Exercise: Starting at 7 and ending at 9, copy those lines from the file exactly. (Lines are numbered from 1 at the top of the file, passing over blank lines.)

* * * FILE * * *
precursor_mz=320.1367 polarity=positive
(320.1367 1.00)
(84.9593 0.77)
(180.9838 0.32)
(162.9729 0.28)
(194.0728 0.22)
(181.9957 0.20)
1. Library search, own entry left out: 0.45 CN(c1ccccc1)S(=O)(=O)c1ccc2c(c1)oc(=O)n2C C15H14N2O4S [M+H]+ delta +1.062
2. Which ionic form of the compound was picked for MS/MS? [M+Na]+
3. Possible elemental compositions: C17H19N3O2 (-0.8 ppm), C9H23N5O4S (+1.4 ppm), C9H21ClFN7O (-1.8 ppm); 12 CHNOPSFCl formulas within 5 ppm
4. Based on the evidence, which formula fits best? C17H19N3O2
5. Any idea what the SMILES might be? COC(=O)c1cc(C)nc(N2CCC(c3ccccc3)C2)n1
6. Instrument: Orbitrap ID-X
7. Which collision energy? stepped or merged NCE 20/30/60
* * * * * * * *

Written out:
(181.9957 0.20)
1. Library search, own entry left out: 0.45 CN(c1ccccc1)S(=O)(=O)c1ccc2c(c1)oc(=O)n2C C15H14N2O4S [M+H]+ delta +1.062
2. Which ionic form of the compound was picked for MS/MS? [M+Na]+